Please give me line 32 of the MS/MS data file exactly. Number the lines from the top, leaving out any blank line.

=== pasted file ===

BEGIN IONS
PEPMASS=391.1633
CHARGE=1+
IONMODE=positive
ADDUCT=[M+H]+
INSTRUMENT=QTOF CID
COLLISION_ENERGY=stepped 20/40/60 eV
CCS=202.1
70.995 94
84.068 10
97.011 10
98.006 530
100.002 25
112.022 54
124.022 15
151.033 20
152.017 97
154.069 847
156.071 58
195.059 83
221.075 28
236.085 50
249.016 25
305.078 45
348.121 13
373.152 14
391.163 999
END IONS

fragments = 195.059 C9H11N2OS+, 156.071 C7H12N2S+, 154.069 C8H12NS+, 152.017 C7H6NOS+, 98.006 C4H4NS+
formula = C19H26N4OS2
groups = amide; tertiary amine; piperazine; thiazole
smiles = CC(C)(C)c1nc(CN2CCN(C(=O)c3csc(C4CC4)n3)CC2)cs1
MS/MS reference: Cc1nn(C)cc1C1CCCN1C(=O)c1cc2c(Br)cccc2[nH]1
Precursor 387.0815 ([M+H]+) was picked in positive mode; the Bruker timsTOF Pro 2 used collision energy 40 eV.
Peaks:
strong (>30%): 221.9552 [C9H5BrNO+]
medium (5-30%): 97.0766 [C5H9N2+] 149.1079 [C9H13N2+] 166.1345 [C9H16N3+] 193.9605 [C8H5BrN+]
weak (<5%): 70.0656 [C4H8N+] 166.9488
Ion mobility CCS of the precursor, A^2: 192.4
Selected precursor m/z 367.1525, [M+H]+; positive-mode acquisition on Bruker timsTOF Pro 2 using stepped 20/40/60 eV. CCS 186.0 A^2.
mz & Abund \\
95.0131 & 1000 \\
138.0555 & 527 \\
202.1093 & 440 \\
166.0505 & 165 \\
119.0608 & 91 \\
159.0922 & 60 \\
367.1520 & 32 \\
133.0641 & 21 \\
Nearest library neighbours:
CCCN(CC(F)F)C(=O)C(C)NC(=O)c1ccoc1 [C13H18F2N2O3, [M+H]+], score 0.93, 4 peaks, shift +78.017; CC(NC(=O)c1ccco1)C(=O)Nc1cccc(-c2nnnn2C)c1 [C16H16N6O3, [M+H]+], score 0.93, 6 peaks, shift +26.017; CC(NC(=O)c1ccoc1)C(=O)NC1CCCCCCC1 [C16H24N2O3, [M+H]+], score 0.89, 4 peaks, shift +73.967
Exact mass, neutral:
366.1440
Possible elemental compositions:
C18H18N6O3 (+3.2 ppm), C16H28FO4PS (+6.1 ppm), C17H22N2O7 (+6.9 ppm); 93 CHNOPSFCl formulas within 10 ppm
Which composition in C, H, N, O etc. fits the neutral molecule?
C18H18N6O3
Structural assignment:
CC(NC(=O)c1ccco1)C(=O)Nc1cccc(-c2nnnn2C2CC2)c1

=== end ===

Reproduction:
smiles = CC(C)(C)c1nc(CN2CCN(C(=O)c3csc(C4CC4)n3)CC2)cs1